It is feared lh.it such will bo found in timo to come.
Hut it is desirablo that their success may be, at
most, no better, hereafter, than it lias been hereto
fore. If tho interest of the public is fnirly balanc
ed against the private views of individuals, ho is
secure in the place ho occupies.
About three years since a man who was deserv
edly held in tho greatest respect and esteem by the
community in which ho lived, and who had an hon
orable, extensive and lucrative practice as a law
yer, was elected to the office of fourth assistant
justice, without his having expected or sought for
it. His situation and circumstances in life were
c cry respect good. The ollico was offered to him
and ho accepted it, entered upon its duties, and
laitlilully discharged them. Ilo was ever found in
liia place. The rights of no suitor were disregard
ed. Patient lie was in tho hearing and ronsiderato
in deciding of causes.
At the end ot ono year ho was inconsiderately.
without cause, and in the twinkling of an eye,
thrust out of the office.
The honorable Bcntlctnan who was snatched at,
did not sec fit to bo draggod'ilito an office, which
should have permanency, so suddenly.
The Governor did himself honor in filling tho
vacancy by appointing the man who had been so
unceremoniously turned out.
And tho Legislature at their last session showed
that they appreciated his act, and their own choice
in ier.', oy re-electing the same man.
If any man or any number of men should raise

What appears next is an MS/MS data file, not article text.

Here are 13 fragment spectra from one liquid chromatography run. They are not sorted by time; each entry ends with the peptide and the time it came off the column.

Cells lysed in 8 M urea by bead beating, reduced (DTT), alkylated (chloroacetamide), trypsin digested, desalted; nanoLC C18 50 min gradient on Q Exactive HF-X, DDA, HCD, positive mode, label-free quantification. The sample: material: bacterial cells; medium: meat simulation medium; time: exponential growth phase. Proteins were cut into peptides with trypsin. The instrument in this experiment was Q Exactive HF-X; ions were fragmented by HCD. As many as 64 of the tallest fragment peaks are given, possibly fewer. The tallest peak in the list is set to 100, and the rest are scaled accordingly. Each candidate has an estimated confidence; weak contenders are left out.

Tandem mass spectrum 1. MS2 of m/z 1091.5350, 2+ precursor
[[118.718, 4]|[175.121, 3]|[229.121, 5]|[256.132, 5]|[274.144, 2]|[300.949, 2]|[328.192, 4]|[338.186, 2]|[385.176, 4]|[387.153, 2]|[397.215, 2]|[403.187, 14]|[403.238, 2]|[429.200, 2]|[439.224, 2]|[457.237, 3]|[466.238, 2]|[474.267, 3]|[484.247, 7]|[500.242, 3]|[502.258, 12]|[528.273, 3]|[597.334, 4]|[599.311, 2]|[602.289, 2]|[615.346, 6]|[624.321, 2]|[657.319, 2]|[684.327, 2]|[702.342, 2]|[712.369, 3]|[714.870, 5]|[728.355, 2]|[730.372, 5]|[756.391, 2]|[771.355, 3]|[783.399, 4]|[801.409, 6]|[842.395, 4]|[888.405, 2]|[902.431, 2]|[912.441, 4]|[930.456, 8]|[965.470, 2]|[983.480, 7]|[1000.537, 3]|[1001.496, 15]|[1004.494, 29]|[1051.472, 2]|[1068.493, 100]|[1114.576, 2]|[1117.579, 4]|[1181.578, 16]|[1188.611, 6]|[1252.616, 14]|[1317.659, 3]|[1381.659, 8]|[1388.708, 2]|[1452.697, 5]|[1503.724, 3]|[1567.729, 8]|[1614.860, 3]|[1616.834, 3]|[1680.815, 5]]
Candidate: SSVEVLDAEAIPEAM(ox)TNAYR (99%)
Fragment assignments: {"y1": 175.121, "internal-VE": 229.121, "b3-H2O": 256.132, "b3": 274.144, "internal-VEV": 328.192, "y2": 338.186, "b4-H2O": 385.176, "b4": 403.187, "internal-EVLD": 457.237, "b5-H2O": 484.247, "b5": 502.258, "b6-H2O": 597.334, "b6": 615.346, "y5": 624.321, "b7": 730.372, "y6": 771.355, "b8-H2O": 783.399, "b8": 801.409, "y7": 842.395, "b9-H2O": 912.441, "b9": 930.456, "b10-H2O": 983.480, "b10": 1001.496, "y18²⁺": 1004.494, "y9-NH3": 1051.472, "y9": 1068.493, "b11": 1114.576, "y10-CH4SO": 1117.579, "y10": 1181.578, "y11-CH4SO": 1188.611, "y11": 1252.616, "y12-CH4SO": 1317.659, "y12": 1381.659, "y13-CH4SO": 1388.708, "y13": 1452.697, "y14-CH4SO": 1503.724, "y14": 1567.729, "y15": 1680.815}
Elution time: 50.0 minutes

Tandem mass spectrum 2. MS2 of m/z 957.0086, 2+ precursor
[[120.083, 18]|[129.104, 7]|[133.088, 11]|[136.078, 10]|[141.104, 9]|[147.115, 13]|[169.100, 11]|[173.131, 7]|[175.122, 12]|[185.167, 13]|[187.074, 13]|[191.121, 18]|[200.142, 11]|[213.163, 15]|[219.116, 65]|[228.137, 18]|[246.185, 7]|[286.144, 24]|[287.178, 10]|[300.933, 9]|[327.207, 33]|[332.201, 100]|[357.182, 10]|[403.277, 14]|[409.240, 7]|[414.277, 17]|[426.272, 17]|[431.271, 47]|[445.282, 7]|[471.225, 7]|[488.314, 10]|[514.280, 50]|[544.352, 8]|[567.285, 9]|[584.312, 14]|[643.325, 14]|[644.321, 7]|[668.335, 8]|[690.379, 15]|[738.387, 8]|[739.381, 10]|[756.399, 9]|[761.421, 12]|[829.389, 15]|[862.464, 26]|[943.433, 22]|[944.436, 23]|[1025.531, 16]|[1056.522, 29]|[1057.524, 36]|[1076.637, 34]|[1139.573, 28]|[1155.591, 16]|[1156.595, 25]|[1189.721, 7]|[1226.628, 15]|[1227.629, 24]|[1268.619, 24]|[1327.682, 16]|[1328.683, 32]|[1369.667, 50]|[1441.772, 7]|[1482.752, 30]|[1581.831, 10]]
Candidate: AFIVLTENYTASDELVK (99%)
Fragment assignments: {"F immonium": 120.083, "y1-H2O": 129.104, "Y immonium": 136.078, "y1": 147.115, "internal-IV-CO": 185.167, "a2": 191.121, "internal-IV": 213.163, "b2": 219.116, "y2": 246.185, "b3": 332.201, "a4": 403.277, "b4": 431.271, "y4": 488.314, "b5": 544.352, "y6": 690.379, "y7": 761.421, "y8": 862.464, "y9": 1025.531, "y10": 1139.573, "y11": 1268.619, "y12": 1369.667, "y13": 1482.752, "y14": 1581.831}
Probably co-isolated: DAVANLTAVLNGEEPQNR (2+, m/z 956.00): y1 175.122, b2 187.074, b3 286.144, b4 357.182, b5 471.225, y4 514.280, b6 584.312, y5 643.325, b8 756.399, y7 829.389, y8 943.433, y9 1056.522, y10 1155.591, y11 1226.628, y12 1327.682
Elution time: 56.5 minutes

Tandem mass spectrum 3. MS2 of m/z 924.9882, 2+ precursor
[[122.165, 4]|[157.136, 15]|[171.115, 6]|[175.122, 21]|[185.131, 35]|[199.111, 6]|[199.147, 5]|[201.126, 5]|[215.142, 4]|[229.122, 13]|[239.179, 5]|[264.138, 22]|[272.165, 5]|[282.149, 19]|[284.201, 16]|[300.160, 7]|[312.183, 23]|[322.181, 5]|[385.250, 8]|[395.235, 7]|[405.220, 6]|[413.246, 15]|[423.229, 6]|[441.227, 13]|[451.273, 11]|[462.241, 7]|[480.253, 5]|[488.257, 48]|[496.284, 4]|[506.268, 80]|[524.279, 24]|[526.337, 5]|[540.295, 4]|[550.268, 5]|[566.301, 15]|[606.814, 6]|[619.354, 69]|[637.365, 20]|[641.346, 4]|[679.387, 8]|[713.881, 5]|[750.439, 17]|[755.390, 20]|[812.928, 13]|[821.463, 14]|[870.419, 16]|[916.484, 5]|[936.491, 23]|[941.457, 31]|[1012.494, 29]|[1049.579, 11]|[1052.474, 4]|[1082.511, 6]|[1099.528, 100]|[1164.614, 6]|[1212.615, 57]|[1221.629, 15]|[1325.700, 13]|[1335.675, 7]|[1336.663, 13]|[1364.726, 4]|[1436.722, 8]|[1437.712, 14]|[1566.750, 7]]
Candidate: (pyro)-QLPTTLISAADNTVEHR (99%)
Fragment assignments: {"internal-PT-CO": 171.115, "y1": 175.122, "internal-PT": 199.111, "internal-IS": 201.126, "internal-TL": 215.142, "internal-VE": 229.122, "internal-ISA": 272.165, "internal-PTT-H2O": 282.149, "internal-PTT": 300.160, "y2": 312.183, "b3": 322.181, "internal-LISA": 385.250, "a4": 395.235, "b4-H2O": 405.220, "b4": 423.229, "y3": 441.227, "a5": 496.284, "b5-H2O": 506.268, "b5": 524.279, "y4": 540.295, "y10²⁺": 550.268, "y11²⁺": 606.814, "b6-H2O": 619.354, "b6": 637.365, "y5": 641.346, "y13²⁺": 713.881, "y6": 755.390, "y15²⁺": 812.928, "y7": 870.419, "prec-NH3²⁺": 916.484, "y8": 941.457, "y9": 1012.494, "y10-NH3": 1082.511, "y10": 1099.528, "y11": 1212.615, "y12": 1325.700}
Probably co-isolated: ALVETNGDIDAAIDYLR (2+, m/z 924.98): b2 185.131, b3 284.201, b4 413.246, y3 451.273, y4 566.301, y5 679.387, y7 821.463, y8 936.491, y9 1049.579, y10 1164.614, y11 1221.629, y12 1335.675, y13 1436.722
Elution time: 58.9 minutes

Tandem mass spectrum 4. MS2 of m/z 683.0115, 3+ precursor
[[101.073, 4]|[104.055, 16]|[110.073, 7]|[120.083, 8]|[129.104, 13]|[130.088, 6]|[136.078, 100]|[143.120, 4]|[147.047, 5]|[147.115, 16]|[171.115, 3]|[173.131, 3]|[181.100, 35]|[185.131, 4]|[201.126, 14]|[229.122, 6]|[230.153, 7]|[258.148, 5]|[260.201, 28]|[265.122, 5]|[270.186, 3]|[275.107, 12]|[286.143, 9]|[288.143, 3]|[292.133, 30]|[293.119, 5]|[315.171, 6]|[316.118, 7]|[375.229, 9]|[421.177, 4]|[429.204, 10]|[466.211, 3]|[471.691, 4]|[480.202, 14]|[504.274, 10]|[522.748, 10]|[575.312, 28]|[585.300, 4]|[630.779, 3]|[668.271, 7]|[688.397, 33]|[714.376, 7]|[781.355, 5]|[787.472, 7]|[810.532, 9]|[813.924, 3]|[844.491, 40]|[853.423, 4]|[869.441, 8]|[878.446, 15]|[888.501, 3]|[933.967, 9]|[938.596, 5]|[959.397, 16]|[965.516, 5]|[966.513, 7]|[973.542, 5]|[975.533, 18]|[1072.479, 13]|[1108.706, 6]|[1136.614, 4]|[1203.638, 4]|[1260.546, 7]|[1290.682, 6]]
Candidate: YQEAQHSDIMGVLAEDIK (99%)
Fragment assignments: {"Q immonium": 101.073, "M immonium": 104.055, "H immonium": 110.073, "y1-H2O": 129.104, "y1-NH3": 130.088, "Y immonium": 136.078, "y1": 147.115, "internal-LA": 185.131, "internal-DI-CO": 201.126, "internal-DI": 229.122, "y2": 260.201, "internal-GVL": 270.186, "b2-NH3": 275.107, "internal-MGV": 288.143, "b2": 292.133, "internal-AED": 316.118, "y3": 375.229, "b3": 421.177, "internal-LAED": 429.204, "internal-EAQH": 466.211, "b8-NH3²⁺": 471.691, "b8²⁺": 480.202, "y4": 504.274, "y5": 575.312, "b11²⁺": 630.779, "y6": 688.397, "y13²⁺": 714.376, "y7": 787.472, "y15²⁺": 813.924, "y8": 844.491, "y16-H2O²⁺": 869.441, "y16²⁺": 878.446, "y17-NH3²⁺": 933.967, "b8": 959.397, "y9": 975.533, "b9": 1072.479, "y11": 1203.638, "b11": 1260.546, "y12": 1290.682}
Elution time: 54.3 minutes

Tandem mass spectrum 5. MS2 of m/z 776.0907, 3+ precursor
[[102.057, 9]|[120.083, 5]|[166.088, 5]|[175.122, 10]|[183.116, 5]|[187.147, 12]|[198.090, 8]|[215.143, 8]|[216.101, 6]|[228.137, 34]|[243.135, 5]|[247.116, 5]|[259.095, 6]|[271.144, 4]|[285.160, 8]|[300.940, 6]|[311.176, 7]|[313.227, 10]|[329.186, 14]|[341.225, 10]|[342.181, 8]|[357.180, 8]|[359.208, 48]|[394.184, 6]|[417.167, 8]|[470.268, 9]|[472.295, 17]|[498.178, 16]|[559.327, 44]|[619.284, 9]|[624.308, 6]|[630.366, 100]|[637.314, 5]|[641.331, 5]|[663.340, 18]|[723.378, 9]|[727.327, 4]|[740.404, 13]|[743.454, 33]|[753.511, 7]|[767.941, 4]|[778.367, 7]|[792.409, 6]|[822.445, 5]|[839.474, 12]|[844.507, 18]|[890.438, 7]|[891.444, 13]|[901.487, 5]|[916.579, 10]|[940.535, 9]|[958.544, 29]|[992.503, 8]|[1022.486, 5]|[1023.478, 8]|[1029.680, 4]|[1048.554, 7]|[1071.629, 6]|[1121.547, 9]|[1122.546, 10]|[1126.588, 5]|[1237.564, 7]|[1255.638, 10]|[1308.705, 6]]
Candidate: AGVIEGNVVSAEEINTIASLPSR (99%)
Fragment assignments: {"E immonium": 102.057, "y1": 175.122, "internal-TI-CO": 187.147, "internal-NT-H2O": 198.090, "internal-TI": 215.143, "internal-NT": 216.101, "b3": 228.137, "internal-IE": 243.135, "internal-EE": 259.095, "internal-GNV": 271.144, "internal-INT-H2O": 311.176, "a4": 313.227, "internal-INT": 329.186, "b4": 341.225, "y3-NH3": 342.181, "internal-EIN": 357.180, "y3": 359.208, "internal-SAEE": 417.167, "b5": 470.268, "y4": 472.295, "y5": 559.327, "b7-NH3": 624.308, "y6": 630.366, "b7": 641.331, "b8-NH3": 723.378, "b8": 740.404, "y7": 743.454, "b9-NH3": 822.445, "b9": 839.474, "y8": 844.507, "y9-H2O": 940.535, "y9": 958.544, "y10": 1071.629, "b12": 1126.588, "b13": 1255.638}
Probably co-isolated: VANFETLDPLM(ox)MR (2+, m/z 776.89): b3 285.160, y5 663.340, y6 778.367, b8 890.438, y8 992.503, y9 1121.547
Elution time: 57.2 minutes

a clamor against the indues or anv of thorn at the
next session, tho Legislature should veil consider
before they reftiso cither of them another election.
Tho character of tho Judiciary in this Stato de
pends upon the Legislature. It cannot stand high
when tho judges aro frequently changed.
If it should ever be that thoso vho-'aro elected
to that ollico cannot fool that, in cao they conduct
themselves well in it, it will be continued to them,
whore aro competent men to bo found who will givo
up their own business and tiudertukc to perform
the uulicsol a judge.-' juris consui.tus,
Kur Ilia Wiitcliman and Journal.
Ar.AiiAMA, Sept. 2, 1845.
Tho Slate of Georgia is doing'soinething for in
ternal improvement, but for a year or two past her
worUs iiave progressed nut slowly, owing to pecu
niary embarrassment, which has afflicted nearly all
ot the btates. Besides the various railroads run
ning through different sections of tho State, there